Dubai's Drake & Scull unveils turnaround plan as losses continue

Builder takes action after being hit hard by tough competition and an economic slowdown caused by low oil prices

Wael Allan, CEO, Drake & Scull international. (ITP Images)

Wael Allan, CEO, Drake & Scull international. (ITP Images)

Dubai-based building company Drake & Scull (DSI) announced a turnaround and capital restructuring plan on Tuesday as it reported another quarterly loss, the latest sign of how a slowdown in the Gulf's construction industry is hurting contractors.

Its shares rallied on news of the capital restructuring, after initially falling when the company reported a fourth-quarter 2016 net loss of 490 million dirhams ($133 million).

Like its peers in the region, Drake & Scull (DSI) has been hit hard by tough competition in the sector and an economic slowdown caused by low oil prices.

The company said the turnaround plan included among other measures capital raising, divesting non-performing or distressed subsidiaries and the disposal of non-core assets as well as cost-cutting measures.

The loss reversed a 14.7 million dirham net profit for the same quarter of 2015 and the company has now been in the red since the first quarter of last year.

It said its performance throughout 2016 was hurt by problems related to projects in Saudi Arabia that led to cost overruns and a hit to its revenue, and these were mostly reflected in its fourth quarter results.

The company appointed a new CEO in October, Wael Allan, and asked advisers last year for proposals to review its business and find strategic investors.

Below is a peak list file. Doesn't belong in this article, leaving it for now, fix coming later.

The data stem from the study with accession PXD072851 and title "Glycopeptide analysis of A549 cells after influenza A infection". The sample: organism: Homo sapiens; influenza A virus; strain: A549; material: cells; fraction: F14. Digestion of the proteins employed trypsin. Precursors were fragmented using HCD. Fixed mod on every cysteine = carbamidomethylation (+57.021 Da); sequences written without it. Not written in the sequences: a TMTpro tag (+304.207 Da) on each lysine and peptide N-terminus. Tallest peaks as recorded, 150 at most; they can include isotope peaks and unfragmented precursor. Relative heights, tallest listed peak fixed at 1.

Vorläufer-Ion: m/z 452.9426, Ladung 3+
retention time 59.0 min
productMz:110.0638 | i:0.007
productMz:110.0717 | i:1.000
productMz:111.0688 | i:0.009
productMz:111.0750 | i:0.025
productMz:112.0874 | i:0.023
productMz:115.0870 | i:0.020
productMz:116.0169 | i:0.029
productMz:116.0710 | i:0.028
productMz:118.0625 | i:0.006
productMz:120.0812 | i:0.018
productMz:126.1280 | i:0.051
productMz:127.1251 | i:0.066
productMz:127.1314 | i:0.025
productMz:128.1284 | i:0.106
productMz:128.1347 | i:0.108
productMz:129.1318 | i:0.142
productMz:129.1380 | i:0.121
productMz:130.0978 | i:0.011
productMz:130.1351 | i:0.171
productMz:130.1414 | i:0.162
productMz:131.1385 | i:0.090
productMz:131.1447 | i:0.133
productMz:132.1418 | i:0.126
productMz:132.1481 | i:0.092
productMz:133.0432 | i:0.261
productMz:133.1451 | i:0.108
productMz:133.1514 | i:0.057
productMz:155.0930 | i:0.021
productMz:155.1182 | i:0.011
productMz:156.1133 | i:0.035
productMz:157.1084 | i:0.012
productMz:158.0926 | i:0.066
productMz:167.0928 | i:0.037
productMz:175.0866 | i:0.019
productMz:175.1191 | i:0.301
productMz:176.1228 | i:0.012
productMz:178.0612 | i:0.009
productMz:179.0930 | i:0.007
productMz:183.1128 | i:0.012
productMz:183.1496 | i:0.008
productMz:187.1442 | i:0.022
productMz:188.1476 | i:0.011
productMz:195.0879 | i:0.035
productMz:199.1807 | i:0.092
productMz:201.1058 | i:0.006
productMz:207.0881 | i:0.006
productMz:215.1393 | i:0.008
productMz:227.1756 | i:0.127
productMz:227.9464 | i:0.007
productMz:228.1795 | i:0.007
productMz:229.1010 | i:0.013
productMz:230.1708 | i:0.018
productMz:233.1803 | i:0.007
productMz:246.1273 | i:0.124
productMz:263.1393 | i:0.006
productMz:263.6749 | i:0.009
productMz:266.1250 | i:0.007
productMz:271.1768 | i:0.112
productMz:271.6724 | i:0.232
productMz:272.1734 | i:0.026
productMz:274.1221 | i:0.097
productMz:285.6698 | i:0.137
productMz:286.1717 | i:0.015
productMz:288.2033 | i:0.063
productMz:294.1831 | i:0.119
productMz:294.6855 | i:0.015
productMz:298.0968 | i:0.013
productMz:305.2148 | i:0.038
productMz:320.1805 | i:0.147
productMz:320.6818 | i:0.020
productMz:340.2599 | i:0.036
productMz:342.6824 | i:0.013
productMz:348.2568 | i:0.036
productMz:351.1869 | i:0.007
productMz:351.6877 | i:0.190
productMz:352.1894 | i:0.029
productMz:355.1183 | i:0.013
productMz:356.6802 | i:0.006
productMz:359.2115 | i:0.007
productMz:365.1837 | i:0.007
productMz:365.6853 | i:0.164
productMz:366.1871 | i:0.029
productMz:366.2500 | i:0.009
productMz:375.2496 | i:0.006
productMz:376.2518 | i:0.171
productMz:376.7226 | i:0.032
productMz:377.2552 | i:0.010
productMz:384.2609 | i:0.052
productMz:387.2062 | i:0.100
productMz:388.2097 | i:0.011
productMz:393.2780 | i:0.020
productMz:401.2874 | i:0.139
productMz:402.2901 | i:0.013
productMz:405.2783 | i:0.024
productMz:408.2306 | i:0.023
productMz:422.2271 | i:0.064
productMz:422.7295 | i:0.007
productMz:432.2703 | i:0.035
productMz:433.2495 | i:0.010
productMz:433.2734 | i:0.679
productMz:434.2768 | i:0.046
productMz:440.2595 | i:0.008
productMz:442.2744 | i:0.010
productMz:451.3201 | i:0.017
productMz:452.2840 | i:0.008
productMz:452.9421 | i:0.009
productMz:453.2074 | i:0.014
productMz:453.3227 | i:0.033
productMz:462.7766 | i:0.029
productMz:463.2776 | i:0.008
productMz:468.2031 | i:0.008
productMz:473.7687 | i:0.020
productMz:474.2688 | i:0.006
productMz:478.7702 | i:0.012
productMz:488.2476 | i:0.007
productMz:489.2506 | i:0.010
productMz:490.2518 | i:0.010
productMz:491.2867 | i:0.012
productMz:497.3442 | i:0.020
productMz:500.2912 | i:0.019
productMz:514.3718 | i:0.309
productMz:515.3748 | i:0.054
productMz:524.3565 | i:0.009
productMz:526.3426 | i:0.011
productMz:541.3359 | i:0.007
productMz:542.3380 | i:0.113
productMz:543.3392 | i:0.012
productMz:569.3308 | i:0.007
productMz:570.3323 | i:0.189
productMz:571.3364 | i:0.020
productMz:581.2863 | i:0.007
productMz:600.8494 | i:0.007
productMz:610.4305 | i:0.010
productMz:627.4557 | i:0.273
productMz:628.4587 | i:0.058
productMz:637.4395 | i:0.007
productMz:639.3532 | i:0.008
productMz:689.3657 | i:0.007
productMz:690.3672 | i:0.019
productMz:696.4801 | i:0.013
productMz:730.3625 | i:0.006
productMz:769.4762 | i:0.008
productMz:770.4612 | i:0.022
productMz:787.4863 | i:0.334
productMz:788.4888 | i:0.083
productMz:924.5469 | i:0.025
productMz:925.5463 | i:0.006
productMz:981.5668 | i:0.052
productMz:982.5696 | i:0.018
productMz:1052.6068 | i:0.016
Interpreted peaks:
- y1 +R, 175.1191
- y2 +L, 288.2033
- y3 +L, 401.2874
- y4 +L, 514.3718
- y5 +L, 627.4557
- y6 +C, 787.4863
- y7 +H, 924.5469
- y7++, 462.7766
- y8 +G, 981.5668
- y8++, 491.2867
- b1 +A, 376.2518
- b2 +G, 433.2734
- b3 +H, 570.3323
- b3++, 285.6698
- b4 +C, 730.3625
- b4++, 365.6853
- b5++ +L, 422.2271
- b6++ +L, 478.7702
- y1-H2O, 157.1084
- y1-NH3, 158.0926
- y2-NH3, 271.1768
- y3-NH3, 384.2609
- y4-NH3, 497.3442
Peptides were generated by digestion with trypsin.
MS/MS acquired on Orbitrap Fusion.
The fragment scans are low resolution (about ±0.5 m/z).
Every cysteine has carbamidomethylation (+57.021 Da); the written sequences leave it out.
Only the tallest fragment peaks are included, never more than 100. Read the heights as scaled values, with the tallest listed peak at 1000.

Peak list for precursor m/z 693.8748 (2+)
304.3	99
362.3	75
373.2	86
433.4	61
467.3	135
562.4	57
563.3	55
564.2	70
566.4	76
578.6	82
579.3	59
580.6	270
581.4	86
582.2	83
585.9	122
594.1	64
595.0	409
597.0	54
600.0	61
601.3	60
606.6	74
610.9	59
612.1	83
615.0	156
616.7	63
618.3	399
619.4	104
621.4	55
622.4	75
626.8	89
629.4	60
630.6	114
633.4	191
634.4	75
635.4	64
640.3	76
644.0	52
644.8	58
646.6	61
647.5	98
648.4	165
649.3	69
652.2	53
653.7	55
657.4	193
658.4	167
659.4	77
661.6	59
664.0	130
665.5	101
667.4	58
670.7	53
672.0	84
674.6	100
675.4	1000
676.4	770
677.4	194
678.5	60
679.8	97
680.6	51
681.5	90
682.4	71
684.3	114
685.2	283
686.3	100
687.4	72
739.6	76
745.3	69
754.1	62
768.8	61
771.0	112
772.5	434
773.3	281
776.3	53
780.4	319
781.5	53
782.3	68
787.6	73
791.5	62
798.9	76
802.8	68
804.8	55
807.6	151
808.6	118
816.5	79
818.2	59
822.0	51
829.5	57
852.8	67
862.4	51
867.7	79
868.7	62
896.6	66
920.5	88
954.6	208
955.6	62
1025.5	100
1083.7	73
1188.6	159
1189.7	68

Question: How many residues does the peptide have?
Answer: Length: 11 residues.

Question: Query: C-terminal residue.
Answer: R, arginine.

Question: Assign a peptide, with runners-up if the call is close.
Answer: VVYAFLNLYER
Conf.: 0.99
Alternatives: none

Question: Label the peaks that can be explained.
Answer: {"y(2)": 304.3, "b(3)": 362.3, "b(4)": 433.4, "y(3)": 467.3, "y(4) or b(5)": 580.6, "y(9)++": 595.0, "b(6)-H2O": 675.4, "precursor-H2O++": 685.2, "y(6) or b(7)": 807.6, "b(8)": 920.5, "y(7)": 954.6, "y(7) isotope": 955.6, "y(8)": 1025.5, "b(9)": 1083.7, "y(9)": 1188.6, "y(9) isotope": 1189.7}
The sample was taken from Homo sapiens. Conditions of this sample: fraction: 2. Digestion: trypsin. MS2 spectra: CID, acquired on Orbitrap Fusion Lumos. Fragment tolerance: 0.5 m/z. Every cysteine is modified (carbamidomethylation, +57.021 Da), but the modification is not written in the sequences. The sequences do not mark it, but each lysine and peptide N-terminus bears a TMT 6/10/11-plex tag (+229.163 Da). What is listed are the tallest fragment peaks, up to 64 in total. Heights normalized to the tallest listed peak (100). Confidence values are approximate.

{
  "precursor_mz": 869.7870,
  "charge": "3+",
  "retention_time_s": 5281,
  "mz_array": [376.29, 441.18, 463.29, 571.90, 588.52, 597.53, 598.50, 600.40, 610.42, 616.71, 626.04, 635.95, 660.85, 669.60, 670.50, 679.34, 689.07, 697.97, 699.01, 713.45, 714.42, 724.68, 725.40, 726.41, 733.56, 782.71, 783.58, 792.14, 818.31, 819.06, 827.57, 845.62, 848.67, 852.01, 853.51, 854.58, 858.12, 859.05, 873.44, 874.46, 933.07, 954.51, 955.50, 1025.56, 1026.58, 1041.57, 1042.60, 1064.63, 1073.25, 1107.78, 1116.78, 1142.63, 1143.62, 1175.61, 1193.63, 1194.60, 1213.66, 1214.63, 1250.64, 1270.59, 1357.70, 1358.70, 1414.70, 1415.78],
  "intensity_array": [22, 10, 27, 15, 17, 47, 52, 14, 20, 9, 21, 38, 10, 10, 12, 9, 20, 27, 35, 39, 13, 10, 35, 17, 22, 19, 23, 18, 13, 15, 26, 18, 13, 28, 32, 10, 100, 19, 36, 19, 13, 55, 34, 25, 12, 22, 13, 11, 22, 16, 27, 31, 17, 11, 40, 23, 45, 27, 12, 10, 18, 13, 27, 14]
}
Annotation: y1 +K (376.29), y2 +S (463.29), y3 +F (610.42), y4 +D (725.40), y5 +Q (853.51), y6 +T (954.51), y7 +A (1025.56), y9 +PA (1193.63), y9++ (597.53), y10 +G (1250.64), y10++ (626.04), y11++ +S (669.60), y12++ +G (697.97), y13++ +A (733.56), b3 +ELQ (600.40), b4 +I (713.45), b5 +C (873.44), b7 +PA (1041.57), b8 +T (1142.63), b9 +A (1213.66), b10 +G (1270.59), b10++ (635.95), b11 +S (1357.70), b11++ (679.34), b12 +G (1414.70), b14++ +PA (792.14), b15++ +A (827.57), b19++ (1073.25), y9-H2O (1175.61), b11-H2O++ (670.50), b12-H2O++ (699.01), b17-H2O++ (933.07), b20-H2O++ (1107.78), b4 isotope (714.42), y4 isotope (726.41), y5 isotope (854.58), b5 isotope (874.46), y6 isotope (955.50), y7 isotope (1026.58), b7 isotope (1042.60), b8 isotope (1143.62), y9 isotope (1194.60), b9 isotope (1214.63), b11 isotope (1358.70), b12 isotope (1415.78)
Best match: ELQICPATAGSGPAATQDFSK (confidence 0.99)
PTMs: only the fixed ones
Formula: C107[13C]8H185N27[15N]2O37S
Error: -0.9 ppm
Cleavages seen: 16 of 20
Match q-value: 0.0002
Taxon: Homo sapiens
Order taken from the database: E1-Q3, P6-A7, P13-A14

As part of its capital restructuring plan, DSI said it was considering proposing a rights issue of 500 million dirhams in equity to a strategic investor, and that it had secured a binding offer from United Arab Emirates-based Tabarak Investment. The offer was subject to the approval of DSI's shareholders and the Emirates Securities and Commodities Authority (ESCA).

According to its website, Tabarak offers investment and advisory services among other areas. Tabarak could not be reached for comment.

DSI also said it was seeking approval from the ESCA for a 50 percent capital reduction. That would involve the cancellation of shares and will be on a pro-rata basis at a ratio of 2:1 and will apply to all shareholders, it said.

Shareholders will vote at the company's annual general meeting in April on whether to approve the capital restructuring plan, it said.

Fellow Dubai contractor Arabtec said on Monday that it was seeking shareholder approval for a 1.5 billion dirhams rights issue to recapitalise the company. Arabtec reported a wider fourth-quarter loss than a year earlier.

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